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      For those that work in the 3D solid modeling world, STEP format is preferred as it brings the part into your 3D modeling software in solid format. If it is an assembly, most of the time the parts will come through in step format as individual parts that can be edited separately. IGES format always brings in parts as a surface model and assemblies will be one single part with multiple surfaces. IGES files require further processing inside of the 3D CAD software to convert them to solid models. For me personally, Step or Parasolid is the best way to go.
       
    6. AeroSigma

      AeroSigma Member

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      .igs can leave the component parts of an assembly seperate as well, in fact I opened up such an assembly this morning. I would speculate that if you've had problems with that, it's based on the CAD system you are importing in to.
       
    7. neiljan007

      neiljan007 New Member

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      I agree completely with Gopher. Personally, I've found iges to have less issues than step when importing and exporting between Solidworks, Rhino, and Maya. Between Rhino and Maya, obj seems to work best for me. But at the end of the day, it depends on the geometry and trying out different formats to see which works best for the application.
       
    8. Chandrashekar.r@tcs.com

      Chandrashekar.r@tcs.com New Member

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      STEP data is the best, since it retain the Solide geometry even after translation, IGES good for sufarce data translation
       
    9. Mike H

      Mike H Member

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      I have to say, as an importer of many different parts from a wide range of software that IGES consistently gives me the MOST problems and issues. I mainly use Solidworks with Rhino as a back-up for really problematic files. It seems to me that the problem is often with the exporting software rather than the importing one but of course the luxury of getting the exporter to adjust their settings to produce the most useful export file is an uncommon one to say the least! For me Parasolid is the preferred exchange format, closely followed by STEP then ACIS (sat) with IGES as a format of last resort. I have always assumed that the only reason anyone uses IGES is because they have been in the field for a long time and it is the format with which they are most familiar.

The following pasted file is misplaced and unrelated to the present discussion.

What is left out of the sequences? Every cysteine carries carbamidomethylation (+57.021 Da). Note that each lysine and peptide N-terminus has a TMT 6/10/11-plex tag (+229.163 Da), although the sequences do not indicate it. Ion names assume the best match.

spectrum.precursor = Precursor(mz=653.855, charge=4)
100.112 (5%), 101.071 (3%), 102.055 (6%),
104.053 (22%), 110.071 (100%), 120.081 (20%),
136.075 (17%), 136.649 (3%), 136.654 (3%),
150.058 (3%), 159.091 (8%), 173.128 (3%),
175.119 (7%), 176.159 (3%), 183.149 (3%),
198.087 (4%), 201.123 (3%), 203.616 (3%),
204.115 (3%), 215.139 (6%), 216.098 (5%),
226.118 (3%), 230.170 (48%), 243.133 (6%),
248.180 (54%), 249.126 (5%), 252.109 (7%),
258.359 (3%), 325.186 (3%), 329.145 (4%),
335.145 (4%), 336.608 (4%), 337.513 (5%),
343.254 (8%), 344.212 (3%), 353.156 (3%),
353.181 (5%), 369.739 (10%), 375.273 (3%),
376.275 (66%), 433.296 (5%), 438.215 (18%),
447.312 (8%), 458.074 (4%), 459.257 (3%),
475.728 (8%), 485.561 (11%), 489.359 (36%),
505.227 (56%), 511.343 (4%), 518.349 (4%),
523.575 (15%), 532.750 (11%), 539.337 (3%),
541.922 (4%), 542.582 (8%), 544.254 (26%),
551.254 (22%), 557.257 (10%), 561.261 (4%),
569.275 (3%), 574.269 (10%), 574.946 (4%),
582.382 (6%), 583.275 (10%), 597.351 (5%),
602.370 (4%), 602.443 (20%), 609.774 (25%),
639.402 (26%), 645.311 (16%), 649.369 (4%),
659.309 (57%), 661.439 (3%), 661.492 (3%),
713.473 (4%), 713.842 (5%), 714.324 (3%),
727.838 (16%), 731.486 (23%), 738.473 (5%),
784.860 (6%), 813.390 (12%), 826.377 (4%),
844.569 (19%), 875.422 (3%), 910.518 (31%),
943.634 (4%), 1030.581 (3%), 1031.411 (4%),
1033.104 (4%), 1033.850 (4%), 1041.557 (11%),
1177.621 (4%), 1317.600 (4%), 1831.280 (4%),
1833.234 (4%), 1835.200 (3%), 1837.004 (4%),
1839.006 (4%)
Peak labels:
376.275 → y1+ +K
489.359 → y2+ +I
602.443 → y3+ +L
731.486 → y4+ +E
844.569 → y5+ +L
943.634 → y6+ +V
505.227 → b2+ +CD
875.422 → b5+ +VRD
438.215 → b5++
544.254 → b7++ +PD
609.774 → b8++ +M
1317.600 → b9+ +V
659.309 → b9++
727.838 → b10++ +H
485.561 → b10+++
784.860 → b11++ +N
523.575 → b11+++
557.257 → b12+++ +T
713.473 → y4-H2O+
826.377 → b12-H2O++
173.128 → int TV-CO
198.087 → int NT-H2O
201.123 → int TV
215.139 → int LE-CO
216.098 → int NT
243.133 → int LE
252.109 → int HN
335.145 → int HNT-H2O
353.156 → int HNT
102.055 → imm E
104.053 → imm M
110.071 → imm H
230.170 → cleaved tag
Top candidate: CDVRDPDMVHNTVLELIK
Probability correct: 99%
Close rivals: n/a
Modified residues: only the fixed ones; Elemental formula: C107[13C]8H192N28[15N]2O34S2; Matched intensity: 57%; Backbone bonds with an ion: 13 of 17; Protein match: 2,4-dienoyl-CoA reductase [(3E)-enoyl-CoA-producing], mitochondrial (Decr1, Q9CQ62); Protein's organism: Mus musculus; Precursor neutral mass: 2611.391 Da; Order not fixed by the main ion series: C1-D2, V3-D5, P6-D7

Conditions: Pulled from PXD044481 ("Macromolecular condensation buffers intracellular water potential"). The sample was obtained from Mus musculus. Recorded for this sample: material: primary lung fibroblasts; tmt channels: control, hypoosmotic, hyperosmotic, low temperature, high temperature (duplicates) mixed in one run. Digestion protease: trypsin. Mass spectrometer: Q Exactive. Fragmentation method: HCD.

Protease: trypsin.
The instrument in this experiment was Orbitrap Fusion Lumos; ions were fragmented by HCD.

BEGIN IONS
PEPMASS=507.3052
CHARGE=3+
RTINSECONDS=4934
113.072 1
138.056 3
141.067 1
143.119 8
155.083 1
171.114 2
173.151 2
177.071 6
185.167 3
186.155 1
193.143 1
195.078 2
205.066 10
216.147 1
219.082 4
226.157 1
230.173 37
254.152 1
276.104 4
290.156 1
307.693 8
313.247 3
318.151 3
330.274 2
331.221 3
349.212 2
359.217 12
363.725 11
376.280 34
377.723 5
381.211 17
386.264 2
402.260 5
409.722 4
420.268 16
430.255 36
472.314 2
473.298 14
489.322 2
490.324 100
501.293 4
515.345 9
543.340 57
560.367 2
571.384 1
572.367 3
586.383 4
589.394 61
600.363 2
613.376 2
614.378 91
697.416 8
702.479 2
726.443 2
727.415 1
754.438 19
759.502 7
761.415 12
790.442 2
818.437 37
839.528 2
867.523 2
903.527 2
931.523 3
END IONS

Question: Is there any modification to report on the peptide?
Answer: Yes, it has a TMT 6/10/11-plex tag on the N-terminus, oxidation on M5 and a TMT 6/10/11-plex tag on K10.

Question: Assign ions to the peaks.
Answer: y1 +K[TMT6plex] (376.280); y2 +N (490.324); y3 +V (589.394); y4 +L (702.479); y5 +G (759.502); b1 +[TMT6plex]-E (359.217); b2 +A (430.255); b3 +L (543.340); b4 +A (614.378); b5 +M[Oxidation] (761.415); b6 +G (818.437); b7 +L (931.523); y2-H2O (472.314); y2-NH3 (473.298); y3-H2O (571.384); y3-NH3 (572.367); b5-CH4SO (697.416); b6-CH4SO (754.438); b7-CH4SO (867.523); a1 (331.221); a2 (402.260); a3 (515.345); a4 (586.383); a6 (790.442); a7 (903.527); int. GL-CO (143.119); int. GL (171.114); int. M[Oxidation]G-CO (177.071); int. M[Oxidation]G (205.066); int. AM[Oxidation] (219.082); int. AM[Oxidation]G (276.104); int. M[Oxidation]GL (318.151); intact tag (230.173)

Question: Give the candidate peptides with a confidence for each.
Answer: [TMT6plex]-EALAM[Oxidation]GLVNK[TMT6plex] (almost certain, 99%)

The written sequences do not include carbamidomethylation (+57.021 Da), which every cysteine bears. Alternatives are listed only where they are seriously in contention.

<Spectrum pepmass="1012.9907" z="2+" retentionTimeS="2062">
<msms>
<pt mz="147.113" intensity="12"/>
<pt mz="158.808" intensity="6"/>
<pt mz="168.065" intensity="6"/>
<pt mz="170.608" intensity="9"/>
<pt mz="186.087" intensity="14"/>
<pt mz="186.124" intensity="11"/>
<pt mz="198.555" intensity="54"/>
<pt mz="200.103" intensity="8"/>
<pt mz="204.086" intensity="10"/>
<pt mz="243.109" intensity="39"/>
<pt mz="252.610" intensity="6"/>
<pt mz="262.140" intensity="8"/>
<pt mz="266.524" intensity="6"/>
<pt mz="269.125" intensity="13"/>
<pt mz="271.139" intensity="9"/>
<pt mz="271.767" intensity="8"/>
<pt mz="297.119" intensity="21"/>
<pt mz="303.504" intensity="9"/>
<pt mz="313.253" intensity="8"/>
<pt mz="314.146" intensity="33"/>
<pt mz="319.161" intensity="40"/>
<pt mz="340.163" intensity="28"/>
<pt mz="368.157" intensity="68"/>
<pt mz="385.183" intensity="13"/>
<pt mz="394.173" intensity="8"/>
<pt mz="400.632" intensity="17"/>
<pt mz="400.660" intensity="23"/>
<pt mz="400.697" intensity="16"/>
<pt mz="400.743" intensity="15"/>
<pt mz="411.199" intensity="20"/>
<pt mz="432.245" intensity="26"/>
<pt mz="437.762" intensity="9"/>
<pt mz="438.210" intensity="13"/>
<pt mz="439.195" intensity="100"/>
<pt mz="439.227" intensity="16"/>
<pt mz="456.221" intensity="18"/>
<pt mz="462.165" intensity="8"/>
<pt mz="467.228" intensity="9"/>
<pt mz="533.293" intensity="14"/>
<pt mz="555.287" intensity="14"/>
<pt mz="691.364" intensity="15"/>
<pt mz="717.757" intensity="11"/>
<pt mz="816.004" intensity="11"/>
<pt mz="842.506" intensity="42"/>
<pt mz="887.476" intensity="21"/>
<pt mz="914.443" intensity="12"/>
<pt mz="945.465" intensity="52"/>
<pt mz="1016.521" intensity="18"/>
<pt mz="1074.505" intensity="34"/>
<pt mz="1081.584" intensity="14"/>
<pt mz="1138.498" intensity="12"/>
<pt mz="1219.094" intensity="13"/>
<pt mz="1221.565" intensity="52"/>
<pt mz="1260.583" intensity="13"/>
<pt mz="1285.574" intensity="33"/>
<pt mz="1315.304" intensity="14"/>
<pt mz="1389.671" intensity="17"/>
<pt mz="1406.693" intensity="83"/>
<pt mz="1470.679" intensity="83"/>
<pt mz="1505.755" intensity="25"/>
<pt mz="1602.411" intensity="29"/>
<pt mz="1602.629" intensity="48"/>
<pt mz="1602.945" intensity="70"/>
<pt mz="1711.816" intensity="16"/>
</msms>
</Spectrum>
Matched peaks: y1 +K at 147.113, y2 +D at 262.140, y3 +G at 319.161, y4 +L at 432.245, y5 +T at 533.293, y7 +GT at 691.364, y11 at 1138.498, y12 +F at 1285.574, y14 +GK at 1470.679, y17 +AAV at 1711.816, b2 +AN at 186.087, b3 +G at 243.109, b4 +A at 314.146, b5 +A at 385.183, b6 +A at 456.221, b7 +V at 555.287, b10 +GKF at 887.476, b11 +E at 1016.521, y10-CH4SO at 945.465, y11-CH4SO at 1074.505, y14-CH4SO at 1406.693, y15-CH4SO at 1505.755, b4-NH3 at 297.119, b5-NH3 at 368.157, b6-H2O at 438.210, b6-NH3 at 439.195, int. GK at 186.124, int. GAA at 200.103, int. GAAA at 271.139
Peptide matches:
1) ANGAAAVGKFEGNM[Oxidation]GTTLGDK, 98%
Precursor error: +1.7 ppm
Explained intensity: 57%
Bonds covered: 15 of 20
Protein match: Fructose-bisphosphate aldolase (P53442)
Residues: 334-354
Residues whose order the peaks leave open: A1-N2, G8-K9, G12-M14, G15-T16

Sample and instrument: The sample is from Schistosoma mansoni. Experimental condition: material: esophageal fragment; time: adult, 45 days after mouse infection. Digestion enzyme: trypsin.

Strangely, the general trend on this discussion seems to be broadly in agreement and yet IGES is still the format I am most often offered. It would be interesting to know the thoughts of IGES favouring individuals as to why it remains in common use.
       
    10. Salopmark

      Salopmark New Member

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      I agree with Mike H. I use Solidworks and my preferences are, in order; native SW, Parasolid, STEP, IGES. I have also had reasonable success importing ProE native.
      If possible I request more than one format but I cannot always communicate with the person who generated the original model.
       
    11. tonycro

      tonycro Well-Known Member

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      That is a very valid point, ask for two differennt verions and a jpg or drawing of what it should look like !

      Tony